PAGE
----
Analysis: Keep Colts camp in perspective

Everyone is in a rush to ask questions about the Colts. But training camp is just a two-week start. Answers come later.

ANDERSON, Ind. — Each August, inquiring minds constantly crave the latest information from Indianapolis Colts training camp at Anderson University.

Who looks good? Who’s playing where? How about an injury update? Has anyone else gone down with an injury?

In 17 years of training camp, here’s the first and only truly important rule about this routine: What matters most is that guys walk out of here healthy in two weeks. Just look at the Houston Texans losing running back Arian Foster.

The Colts had their first scare Tuesday, when running back Vick Ballard pulled up a bit gimpy during a pass-catching drill. Some feared the worst, because Ballard has played only one game in two years due to season-ending injuries (ACL, Achilles), but the team said it was a tight hamstring. Exhale. Sigh of relief.

Beyond that, the guys have worn shoulder pads only once entering Wednesday night’s practice under the lights at Macholtz Stadium. They’ve been running around in shirts and shorts. Of course they look good on certain plays. Nobody is tackling. Nobody is hitting. Not really, not like in the old days when guys toughened up with full-contact scrimmages. Today’s NFL has reduced this part of the season to more mental preparation than physical.

So we pay attention to who is playing where, realizing this could change as soon as the preseason games begin or injured players return to the fold. For example, Lance Louis is getting most of the snaps at offensive left guard. That’s because Donald Thomas is on the physically unable to perform (PUP) list, just like outside linebacker Robert Mathis. And they’re both week-to-week, which means check back next week on their availability.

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Ballard and inside linebacker Nate Irving were cleared to practice, but on a limited basis and they’re closely monitored. Irving has yet to participate. Ballard has been out there each day, although he exited early with that hammy.

Beyond that, nobody has suffered any serious setbacks. Just a couple of guy with cramps. That’s good news, although camp is just four days old.

And what of the other questions? You know, the ones everyone is seemingly asking. (Stop texting, emailing and hitting me up in social media on this, please.)

Everyone wants to know how rookie wide receiver Phillip Dorsett looks. Is the first-round pick as fast as advertised?

Will fourth-round pick Clayton Geathers challenge for playing time at safety? There’s been a lot of buzz about his potential.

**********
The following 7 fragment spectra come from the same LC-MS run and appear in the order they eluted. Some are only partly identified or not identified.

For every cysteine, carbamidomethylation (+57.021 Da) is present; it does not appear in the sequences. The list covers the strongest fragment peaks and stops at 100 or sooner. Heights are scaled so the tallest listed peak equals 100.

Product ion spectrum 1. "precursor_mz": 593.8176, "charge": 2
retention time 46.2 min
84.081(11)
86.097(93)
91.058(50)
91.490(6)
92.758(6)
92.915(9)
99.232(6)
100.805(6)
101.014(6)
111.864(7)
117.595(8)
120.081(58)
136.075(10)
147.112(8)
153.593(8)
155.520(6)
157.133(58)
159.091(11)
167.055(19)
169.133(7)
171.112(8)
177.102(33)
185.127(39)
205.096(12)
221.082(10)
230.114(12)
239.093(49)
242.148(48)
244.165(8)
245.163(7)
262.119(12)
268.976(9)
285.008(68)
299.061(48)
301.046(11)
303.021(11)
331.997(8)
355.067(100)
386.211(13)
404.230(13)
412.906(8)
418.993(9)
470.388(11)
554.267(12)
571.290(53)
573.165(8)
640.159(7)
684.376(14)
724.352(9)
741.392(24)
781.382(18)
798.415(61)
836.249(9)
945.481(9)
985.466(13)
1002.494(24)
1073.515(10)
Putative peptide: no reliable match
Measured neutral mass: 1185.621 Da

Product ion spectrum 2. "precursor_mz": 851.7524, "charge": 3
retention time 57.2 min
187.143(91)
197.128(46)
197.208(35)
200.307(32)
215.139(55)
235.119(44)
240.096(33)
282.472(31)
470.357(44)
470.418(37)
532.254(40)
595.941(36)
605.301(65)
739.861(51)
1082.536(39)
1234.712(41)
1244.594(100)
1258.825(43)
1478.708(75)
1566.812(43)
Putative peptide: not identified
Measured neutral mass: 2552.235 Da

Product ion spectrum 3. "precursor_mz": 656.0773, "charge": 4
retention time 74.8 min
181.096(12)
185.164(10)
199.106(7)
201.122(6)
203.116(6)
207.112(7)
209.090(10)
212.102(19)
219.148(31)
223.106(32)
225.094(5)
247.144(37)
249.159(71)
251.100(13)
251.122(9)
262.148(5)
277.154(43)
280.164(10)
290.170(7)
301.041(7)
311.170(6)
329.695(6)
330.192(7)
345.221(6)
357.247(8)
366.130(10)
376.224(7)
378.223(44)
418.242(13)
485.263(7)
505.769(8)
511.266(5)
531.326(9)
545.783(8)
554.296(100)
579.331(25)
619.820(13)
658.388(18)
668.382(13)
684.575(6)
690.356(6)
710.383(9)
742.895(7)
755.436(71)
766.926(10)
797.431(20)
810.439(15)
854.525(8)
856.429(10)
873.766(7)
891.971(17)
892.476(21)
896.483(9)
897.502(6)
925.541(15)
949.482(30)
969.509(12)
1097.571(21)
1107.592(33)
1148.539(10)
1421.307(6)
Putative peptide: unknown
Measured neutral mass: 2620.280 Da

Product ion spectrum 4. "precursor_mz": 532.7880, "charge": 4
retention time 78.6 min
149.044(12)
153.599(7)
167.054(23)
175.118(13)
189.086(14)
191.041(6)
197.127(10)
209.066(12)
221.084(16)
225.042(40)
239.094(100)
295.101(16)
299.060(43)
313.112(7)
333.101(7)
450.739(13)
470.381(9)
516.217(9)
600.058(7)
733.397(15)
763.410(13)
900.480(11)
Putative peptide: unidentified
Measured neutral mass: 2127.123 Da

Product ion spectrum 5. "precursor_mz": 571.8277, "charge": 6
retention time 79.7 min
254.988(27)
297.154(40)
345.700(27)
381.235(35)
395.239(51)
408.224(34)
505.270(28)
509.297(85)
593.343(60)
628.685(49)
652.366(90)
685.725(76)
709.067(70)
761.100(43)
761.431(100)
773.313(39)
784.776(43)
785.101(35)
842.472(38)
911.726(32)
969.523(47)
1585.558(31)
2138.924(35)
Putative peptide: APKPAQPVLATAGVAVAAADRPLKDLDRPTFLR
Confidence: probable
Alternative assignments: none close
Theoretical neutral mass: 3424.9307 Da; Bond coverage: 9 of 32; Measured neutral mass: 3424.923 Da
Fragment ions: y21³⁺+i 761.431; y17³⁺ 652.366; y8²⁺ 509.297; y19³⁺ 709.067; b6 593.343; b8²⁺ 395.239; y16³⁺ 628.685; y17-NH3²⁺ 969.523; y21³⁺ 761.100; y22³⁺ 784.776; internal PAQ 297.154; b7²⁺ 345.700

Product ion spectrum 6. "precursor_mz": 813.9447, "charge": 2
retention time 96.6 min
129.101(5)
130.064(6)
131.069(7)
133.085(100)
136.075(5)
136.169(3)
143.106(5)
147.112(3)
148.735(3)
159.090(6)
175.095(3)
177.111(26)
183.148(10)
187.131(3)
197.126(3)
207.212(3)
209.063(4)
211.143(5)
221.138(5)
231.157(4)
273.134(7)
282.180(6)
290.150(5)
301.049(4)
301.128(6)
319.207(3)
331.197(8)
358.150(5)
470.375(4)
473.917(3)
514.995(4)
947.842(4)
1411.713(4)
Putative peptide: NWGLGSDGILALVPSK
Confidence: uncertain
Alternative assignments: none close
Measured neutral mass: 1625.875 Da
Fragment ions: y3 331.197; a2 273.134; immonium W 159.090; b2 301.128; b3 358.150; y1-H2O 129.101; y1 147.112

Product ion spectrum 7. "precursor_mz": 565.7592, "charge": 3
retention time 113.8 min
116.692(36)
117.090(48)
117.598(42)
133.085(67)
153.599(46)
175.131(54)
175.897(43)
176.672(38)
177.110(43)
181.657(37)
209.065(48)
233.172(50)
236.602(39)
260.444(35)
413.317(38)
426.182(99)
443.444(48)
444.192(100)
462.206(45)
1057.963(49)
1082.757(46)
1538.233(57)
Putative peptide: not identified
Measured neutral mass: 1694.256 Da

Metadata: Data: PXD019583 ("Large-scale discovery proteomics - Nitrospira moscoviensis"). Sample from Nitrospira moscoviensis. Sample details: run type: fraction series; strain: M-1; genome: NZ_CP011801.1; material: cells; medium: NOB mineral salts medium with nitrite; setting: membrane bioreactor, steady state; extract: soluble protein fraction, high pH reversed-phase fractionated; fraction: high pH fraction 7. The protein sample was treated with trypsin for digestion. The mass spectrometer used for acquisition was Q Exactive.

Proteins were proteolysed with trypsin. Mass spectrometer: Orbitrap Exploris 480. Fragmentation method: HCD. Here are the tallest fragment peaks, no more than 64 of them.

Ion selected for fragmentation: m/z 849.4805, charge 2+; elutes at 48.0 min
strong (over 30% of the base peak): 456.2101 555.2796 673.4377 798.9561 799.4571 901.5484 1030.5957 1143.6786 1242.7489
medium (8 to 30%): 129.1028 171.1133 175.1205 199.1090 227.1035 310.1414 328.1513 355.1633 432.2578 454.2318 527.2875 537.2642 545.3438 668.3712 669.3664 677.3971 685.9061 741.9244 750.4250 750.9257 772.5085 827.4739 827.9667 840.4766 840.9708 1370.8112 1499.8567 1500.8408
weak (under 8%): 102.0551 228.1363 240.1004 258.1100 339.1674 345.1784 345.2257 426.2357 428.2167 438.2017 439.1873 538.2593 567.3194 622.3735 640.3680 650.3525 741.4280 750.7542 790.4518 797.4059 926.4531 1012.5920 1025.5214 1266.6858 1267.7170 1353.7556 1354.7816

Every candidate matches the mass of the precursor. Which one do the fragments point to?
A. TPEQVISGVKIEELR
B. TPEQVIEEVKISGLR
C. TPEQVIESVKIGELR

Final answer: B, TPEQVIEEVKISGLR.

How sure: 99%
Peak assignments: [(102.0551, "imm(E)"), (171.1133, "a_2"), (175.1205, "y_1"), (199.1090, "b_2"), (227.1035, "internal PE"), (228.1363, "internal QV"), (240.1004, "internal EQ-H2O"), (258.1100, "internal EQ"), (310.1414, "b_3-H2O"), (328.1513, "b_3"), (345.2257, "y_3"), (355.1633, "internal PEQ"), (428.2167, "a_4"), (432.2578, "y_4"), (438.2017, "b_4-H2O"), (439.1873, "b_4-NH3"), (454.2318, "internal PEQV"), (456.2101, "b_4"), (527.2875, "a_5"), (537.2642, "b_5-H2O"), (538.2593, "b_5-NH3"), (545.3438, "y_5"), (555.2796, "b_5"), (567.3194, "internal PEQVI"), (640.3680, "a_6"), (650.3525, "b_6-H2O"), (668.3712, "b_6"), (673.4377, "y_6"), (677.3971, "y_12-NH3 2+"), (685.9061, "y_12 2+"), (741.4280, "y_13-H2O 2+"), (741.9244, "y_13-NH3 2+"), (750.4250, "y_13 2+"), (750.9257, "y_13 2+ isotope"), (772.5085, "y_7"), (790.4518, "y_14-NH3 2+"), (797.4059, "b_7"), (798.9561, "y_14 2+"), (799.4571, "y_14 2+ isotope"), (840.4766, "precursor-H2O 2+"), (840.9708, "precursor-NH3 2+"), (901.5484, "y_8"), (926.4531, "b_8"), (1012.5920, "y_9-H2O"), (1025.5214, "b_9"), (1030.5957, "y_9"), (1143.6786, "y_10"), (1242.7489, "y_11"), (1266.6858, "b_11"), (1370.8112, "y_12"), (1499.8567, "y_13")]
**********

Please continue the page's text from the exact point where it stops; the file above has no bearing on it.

Do the “30-somethings,” running back Frank Gore and Andre Johnson, look fresh? How much do they have left in the tank?


Is Jack Mewhort settling in comfortably at offensive right tackle? Will the second-year pro be able to handle shifting from left guard?

The answer to all of these questions is a measured, “Yeah, sure.” Because nothing has truly been established yet. This is the beginning of a long process, what some of us reporters call “The Grind.” January seems like an eternity away.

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Bottom line, what we’re seeing now isn’t the same as real tackle football. It doesn’t compare to when live bullets start flying in preseason games.

That’s when you get the best look at who’s doing what and where. That’s when you can start to surmise how the roster is shaping up. If a guy plays poorly then, nobody should be saying, “I don’t understand. He looked so good in training camp in shirts and shorts.”

Because NFL fans have an insatiable appetite for details and observations, some will offer supposed information to satisfy the demand. But there’s no substitute for knowing what you’re seeing and keeping it in perspective.

Seriously, it’s still way too early to get a read on most of the answers to the questions everyone wants answered. Don’t fall into that trap because someone somewhere thinks Dorsett sure looked fast on a given play or Gore really hit the holes hard.

No argument on both accounts, so far, but it’s early. I’d expect most of the guys to look like they know what they’re doing because that’s what much of this is all about: Everybody getting on the same page, knowing the plays, the audibles, the defensive adjustments, the blocking schemes, the pass patterns, the blocking schemes, the coverages, the blitzes.

Colts coaches want to be sure these guys understand every aspect of the routine. That’s why rookies have to study so much more than say, seventh-year cornerback Vontae Davis, who understands the various pass coverage schemes and doesn’t have to think about it. He can just run and have fun because he knows what he’s seeing and realizes where he’s supposed to be and what to do depending upon what coverage defensive coordinator Greg Manusky calls.

The first preseason game is on the road at the Philadelphia Eagles on Aug. 15. That’s one day after the Colts break one week early from an abbreviated training camp. The team returns home for three days of in-house joint workouts with the Chicago Bears at the Colts’ complex.

That’s when preparation gets a bit more serious. That’s when coaches and players will have a better idea of where the Colts are at. We’ll all know a little more, yet will still have the same questions, presuming almost everybody stays healthy.

And yet, even then, there’s still several more weeks until the Colts open the season at the Buffalo Bills on Sept. 13. There are two rounds of roster cuts.

It’s all part of the process, as the saying goes. Keep that in perspective. Always.

Phillip B. Wilson can be found on Twitter (@pwilson24), Facebook and Google+.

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